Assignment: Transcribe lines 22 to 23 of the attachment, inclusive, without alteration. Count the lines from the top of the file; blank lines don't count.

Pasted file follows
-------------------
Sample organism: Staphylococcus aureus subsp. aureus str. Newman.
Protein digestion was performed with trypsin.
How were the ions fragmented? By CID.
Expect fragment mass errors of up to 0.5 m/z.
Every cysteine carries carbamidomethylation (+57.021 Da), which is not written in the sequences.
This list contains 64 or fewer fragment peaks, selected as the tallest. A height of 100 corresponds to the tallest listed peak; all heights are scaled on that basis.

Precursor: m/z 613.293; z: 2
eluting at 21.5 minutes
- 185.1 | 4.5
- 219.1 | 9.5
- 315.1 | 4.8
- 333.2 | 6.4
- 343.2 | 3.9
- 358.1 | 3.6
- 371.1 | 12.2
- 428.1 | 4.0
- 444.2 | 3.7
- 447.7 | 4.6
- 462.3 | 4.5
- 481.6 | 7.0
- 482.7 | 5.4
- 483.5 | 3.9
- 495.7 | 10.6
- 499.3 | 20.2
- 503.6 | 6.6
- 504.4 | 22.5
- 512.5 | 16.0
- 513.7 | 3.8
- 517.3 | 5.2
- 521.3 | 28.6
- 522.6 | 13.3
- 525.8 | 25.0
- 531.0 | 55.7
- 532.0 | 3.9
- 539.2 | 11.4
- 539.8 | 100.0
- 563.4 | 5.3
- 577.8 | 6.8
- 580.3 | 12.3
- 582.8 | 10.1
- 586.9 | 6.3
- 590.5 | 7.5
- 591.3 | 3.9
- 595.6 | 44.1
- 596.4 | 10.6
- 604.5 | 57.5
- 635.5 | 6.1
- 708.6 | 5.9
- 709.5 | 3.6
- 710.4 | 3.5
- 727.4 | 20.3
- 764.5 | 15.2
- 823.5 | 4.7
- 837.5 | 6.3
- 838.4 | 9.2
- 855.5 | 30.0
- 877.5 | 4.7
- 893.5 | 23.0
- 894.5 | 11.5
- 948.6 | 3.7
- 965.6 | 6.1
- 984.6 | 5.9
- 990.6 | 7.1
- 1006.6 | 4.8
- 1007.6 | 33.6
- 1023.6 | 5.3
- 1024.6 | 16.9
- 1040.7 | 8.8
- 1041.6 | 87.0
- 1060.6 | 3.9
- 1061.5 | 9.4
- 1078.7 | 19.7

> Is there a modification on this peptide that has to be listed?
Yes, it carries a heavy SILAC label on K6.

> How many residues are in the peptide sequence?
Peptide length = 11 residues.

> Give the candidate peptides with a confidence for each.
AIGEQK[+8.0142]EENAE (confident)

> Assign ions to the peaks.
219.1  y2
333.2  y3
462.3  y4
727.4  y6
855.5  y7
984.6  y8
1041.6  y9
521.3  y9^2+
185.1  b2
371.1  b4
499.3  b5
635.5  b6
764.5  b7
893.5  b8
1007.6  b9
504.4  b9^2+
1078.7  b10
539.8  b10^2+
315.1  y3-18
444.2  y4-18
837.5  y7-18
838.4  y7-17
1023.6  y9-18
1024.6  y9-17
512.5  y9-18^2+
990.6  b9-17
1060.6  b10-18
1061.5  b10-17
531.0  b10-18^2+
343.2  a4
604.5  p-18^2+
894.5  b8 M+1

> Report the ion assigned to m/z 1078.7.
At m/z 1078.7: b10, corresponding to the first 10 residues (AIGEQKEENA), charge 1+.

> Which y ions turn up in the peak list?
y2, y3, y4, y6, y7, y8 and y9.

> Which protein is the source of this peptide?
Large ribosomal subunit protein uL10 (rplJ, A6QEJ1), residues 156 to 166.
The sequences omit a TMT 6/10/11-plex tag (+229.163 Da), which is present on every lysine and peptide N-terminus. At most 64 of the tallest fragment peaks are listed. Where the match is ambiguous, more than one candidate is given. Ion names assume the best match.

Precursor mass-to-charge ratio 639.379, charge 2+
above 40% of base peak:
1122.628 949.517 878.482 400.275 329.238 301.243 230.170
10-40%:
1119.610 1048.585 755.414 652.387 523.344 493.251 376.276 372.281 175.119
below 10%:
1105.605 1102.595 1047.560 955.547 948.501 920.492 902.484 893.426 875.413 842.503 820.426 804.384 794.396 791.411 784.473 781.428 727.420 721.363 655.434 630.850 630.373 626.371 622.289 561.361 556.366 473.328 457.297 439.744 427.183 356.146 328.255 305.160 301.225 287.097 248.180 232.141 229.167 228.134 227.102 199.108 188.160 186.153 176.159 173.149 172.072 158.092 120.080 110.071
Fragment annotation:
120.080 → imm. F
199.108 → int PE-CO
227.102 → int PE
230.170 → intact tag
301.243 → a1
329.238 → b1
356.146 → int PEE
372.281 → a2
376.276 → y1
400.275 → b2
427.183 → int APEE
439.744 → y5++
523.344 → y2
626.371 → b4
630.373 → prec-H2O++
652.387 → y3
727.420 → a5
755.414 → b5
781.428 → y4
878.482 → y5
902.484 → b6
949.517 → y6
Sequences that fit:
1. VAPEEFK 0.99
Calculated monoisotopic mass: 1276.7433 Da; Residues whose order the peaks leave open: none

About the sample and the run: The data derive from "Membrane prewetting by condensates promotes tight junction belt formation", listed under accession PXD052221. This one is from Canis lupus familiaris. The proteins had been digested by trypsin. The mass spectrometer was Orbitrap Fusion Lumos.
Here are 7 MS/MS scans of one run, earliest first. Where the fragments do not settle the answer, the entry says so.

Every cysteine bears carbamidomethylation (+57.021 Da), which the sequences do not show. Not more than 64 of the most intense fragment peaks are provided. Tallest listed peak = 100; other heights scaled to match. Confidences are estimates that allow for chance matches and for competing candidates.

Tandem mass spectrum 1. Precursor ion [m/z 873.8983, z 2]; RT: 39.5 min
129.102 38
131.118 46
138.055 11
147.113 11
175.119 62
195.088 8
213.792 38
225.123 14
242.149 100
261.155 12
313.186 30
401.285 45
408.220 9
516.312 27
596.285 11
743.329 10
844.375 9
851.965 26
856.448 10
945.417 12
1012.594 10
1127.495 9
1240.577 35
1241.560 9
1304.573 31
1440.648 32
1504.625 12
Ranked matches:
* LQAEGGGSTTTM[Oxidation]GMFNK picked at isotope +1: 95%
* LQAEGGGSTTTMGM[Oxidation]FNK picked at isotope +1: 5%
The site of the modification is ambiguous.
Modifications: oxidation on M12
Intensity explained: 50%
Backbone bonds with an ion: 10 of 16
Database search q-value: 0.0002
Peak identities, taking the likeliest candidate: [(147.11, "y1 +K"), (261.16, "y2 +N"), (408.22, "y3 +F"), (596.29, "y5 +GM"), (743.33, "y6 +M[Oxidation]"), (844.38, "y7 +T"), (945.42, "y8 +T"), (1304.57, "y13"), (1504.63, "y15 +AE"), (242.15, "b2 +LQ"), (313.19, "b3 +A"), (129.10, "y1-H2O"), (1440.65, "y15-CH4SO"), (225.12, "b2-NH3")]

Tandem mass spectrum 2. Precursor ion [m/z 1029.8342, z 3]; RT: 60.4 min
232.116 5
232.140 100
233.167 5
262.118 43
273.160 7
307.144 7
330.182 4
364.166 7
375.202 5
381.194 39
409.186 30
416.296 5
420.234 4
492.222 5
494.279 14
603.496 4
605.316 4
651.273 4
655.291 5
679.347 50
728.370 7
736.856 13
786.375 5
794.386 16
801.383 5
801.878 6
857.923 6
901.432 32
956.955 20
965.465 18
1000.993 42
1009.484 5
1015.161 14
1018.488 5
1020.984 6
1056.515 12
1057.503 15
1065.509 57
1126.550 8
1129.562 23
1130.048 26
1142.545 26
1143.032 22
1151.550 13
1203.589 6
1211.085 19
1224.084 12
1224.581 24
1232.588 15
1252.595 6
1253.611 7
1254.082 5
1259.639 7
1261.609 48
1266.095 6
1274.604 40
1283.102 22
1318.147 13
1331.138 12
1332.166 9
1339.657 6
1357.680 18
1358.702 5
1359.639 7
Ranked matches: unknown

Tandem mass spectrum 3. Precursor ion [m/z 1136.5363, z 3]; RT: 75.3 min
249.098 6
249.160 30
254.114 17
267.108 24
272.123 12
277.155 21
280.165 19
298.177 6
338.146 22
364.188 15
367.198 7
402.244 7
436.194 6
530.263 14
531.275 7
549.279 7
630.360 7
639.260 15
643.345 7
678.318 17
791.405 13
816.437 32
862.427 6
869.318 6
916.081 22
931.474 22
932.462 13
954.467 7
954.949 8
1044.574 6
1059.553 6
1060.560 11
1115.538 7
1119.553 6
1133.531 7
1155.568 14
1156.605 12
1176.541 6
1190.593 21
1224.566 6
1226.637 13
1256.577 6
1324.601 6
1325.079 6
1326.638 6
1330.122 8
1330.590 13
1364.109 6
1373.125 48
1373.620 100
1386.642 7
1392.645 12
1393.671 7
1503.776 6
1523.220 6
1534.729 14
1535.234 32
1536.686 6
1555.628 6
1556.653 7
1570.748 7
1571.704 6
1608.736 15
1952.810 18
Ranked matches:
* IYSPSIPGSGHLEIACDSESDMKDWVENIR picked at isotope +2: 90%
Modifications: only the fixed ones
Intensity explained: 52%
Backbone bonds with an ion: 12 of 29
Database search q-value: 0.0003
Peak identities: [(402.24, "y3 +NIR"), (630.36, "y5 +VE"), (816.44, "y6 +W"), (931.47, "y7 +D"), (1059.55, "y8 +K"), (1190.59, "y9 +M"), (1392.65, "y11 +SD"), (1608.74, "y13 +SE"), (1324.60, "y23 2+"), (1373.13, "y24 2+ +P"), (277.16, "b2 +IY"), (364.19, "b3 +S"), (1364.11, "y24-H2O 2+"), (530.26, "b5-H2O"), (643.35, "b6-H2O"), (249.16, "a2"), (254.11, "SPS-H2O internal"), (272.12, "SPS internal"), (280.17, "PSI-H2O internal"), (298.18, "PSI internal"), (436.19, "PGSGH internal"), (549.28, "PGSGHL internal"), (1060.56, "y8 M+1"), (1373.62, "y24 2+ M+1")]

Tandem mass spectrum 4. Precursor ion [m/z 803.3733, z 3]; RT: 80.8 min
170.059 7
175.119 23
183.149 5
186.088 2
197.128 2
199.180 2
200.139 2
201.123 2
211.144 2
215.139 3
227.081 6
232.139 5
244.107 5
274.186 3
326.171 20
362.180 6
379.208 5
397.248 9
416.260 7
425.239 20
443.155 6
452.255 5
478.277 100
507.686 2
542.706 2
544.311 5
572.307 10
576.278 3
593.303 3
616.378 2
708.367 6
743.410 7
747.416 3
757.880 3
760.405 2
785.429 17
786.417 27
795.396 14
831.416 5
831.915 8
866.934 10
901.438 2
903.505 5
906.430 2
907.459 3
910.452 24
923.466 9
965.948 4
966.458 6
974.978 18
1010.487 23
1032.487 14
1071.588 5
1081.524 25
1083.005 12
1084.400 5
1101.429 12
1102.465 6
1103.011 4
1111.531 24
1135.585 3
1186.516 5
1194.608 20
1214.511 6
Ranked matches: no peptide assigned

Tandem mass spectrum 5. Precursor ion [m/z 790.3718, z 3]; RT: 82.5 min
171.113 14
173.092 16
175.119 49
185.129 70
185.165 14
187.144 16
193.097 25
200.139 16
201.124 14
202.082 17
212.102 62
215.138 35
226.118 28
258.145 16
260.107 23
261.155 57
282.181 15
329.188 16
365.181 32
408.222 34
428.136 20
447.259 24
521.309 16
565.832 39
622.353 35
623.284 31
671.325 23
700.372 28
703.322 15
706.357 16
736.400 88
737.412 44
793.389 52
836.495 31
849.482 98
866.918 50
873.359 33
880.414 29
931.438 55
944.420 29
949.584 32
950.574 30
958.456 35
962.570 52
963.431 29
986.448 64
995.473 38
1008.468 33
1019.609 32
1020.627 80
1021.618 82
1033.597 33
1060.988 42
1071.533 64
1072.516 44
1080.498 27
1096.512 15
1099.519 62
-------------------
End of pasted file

- 483.5 | 3.9
- 495.7 | 10.6